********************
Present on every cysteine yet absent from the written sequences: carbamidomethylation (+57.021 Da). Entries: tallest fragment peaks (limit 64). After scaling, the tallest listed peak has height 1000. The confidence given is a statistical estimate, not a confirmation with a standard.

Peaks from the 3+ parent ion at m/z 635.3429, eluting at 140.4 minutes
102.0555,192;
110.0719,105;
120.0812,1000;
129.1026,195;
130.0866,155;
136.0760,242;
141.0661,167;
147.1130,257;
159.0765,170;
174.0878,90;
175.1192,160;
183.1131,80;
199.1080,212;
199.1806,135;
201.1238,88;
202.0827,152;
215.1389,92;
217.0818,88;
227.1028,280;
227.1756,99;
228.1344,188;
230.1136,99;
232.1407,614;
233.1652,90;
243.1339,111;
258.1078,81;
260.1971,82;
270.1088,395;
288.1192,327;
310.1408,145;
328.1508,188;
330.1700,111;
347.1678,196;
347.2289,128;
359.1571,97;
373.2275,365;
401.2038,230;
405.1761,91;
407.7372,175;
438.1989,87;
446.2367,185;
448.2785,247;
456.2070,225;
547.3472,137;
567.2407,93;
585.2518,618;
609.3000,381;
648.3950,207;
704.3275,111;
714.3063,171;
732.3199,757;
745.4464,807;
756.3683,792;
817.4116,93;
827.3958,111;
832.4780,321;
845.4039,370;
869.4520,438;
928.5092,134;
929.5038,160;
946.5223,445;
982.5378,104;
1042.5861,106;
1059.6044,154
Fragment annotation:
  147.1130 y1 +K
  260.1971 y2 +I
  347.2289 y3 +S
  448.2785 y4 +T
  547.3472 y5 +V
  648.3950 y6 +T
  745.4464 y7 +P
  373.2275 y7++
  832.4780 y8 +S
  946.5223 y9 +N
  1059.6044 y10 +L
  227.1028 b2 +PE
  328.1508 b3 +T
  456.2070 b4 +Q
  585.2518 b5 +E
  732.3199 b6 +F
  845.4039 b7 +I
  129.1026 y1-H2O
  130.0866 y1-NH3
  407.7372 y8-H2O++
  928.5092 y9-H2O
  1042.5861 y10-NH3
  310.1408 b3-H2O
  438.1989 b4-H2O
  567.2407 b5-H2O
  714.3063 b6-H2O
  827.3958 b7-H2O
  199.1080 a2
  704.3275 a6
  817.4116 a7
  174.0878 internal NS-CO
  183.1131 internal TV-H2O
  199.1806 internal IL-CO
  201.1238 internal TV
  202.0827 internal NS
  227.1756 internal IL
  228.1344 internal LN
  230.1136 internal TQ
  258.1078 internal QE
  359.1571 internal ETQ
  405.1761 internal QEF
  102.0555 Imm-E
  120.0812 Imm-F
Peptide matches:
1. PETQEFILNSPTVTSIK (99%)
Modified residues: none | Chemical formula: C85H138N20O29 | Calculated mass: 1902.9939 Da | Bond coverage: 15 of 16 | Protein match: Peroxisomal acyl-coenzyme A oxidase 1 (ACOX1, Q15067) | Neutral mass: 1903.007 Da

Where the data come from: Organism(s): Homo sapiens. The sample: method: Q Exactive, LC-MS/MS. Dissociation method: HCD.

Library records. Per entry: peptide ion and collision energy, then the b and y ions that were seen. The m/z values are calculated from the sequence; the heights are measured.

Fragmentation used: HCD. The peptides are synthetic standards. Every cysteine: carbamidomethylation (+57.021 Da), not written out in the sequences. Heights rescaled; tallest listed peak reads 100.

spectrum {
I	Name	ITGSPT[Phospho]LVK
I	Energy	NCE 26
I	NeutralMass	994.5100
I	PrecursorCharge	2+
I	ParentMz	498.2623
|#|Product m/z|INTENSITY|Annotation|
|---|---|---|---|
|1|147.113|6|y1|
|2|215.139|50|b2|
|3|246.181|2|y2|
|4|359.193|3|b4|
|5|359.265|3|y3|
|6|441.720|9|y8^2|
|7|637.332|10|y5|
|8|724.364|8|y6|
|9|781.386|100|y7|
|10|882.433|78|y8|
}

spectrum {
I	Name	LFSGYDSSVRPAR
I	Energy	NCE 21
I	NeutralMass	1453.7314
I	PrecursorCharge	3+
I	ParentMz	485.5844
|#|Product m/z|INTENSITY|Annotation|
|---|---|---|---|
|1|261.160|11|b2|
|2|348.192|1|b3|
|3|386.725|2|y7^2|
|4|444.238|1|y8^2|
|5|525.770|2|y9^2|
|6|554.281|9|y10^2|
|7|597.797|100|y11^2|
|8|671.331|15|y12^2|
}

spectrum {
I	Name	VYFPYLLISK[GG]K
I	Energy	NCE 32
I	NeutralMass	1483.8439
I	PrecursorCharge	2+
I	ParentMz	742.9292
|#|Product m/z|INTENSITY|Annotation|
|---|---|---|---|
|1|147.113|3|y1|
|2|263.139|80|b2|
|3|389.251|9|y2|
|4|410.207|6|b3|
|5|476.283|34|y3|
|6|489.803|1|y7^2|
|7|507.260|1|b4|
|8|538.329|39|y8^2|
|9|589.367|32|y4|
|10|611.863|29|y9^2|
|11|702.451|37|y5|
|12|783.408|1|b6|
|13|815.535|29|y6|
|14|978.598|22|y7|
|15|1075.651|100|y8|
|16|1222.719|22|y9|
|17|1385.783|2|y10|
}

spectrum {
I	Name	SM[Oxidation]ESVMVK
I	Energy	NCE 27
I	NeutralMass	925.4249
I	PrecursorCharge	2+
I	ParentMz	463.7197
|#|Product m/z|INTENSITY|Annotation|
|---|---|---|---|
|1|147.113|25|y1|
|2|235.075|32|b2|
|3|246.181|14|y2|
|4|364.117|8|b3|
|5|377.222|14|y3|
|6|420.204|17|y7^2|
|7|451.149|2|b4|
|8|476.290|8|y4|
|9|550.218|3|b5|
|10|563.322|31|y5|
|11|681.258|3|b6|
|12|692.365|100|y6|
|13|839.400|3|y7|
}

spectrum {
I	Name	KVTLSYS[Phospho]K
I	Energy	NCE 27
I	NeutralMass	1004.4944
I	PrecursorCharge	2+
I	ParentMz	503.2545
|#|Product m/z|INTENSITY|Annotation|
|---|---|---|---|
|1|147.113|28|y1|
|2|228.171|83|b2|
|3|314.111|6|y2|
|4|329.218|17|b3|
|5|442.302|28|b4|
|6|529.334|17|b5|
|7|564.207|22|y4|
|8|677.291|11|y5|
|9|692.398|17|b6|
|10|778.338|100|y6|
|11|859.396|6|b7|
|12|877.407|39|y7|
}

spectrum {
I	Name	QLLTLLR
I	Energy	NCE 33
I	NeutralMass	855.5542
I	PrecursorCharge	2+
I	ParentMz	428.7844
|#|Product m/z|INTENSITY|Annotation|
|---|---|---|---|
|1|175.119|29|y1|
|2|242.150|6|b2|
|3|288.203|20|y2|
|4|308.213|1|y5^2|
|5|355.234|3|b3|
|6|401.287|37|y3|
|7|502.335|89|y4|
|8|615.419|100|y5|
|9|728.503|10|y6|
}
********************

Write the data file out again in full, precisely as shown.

Present on every cysteine yet absent from the written sequences: carbamidomethylation (+57.021 Da). Entries: tallest fragment peaks (limit 64). After scaling, the tallest listed peak has height 1000. The confidence given is a statistical estimate, not a confirmation with a standard.

Peaks from the 3+ parent ion at m/z 635.3429, eluting at 140.4 minutes
102.0555,192;
110.0719,105;
120.0812,1000;
129.1026,195;
130.0866,155;
136.0760,242;
141.0661,167;
147.1130,257;
159.0765,170;
174.0878,90;
175.1192,160;
183.1131,80;
199.1080,212;
199.1806,135;
201.1238,88;
202.0827,152;
215.1389,92;
217.0818,88;
227.1028,280;
227.1756,99;
228.1344,188;
230.1136,99;
232.1407,614;
233.1652,90;
243.1339,111;
258.1078,81;
260.1971,82;
270.1088,395;
288.1192,327;
310.1408,145;
328.1508,188;
330.1700,111;
347.1678,196;
347.2289,128;
359.1571,97;
373.2275,365;
401.2038,230;
405.1761,91;
407.7372,175;
438.1989,87;
446.2367,185;
448.2785,247;
456.2070,225;
547.3472,137;
567.2407,93;
585.2518,618;
609.3000,381;
648.3950,207;
704.3275,111;
714.3063,171;
732.3199,757;
745.4464,807;
756.3683,792;
817.4116,93;
827.3958,111;
832.4780,321;
845.4039,370;
869.4520,438;
928.5092,134;
929.5038,160;
946.5223,445;
982.5378,104;
1042.5861,106;
1059.6044,154
Fragment annotation:
  147.1130 y1 +K
  260.1971 y2 +I
  347.2289 y3 +S
  448.2785 y4 +T
  547.3472 y5 +V
  648.3950 y6 +T
  745.4464 y7 +P
  373.2275 y7++
  832.4780 y8 +S
  946.5223 y9 +N
  1059.6044 y10 +L
  227.1028 b2 +PE
  328.1508 b3 +T
  456.2070 b4 +Q
  585.2518 b5 +E
  732.3199 b6 +F
  845.4039 b7 +I
  129.1026 y1-H2O
  130.0866 y1-NH3
  407.7372 y8-H2O++
  928.5092 y9-H2O
  1042.5861 y10-NH3
  310.1408 b3-H2O
  438.1989 b4-H2O
  567.2407 b5-H2O
  714.3063 b6-H2O
  827.3958 b7-H2O
  199.1080 a2
  704.3275 a6
  817.4116 a7
  174.0878 internal NS-CO
  183.1131 internal TV-H2O
  199.1806 internal IL-CO
  201.1238 internal TV
  202.0827 internal NS
  227.1756 internal IL
  228.1344 internal LN
  230.1136 internal TQ
  258.1078 internal QE
  359.1571 internal ETQ
  405.1761 internal QEF
  102.0555 Imm-E
  120.0812 Imm-F
Peptide matches:
1. PETQEFILNSPTVTSIK (99%)
Modified residues: none | Chemical formula: C85H138N20O29 | Calculated mass: 1902.9939 Da | Bond coverage: 15 of 16 | Protein match: Peroxisomal acyl-coenzyme A oxidase 1 (ACOX1, Q15067) | Neutral mass: 1903.007 Da

Where the data come from: Organism(s): Homo sapiens. The sample: method: Q Exactive, LC-MS/MS. Dissociation method: HCD.

Library records. Per entry: peptide ion and collision energy, then the b and y ions that were seen. The m/z values are calculated from the sequence; the heights are measured.

Fragmentation used: HCD. The peptides are synthetic standards. Every cysteine: carbamidomethylation (+57.021 Da), not written out in the sequences. Heights rescaled; tallest listed peak reads 100.

spectrum {
I	Name	ITGSPT[Phospho]LVK
I	Energy	NCE 26
I	NeutralMass	994.5100
I	PrecursorCharge	2+
I	ParentMz	498.2623
|#|Product m/z|INTENSITY|Annotation|
|---|---|---|---|
|1|147.113|6|y1|
|2|215.139|50|b2|
|3|246.181|2|y2|
|4|359.193|3|b4|
|5|359.265|3|y3|
|6|441.720|9|y8^2|
|7|637.332|10|y5|
|8|724.364|8|y6|
|9|781.386|100|y7|
|10|882.433|78|y8|
}

spectrum {
I	Name	LFSGYDSSVRPAR
I	Energy	NCE 21
I	NeutralMass	1453.7314
I	PrecursorCharge	3+
I	ParentMz	485.5844
|#|Product m/z|INTENSITY|Annotation|
|---|---|---|---|
|1|261.160|11|b2|
|2|348.192|1|b3|
|3|386.725|2|y7^2|
|4|444.238|1|y8^2|
|5|525.770|2|y9^2|
|6|554.281|9|y10^2|
|7|597.797|100|y11^2|
|8|671.331|15|y12^2|
}

spectrum {
I	Name	VYFPYLLISK[GG]K
I	Energy	NCE 32
I	NeutralMass	1483.8439
I	PrecursorCharge	2+
I	ParentMz	742.9292
|#|Product m/z|INTENSITY|Annotation|
|---|---|---|---|
|1|147.113|3|y1|
|2|263.139|80|b2|
|3|389.251|9|y2|
|4|410.207|6|b3|
|5|476.283|34|y3|
|6|489.803|1|y7^2|
|7|507.260|1|b4|
|8|538.329|39|y8^2|
|9|589.367|32|y4|
|10|611.863|29|y9^2|
|11|702.451|37|y5|
|12|783.408|1|b6|
|13|815.535|29|y6|
|14|978.598|22|y7|
|15|1075.651|100|y8|
|16|1222.719|22|y9|
|17|1385.783|2|y10|
}

spectrum {
I	Name	SM[Oxidation]ESVMVK
I	Energy	NCE 27
I	NeutralMass	925.4249
I	PrecursorCharge	2+
I	ParentMz	463.7197
|#|Product m/z|INTENSITY|Annotation|
|---|---|---|---|
|1|147.113|25|y1|
|2|235.075|32|b2|
|3|246.181|14|y2|
|4|364.117|8|b3|
|5|377.222|14|y3|
|6|420.204|17|y7^2|
|7|451.149|2|b4|
|8|476.290|8|y4|
|9|550.218|3|b5|
|10|563.322|31|y5|
|11|681.258|3|b6|
|12|692.365|100|y6|
|13|839.400|3|y7|
}

spectrum {
I	Name	KVTLSYS[Phospho]K
I	Energy	NCE 27
I	NeutralMass	1004.4944
I	PrecursorCharge	2+
I	ParentMz	503.2545
|#|Product m/z|INTENSITY|Annotation|
|---|---|---|---|
|1|147.113|28|y1|
|2|228.171|83|b2|
|3|314.111|6|y2|
|4|329.218|17|b3|
|5|442.302|28|b4|
|6|529.334|17|b5|
|7|564.207|22|y4|
|8|677.291|11|y5|
|9|692.398|17|b6|
|10|778.338|100|y6|
|11|859.396|6|b7|
|12|877.407|39|y7|
}

spectrum {
I	Name	QLLTLLR
I	Energy	NCE 33
I	NeutralMass	855.5542
I	PrecursorCharge	2+
I	ParentMz	428.7844
|#|Product m/z|INTENSITY|Annotation|
|---|---|---|---|
|1|175.119|29|y1|
|2|242.150|6|b2|
|3|288.203|20|y2|
|4|308.213|1|y5^2|
|5|355.234|3|b3|
|6|401.287|37|y3|
|7|502.335|89|y4|
|8|615.419|100|y5|
|9|728.503|10|y6|
}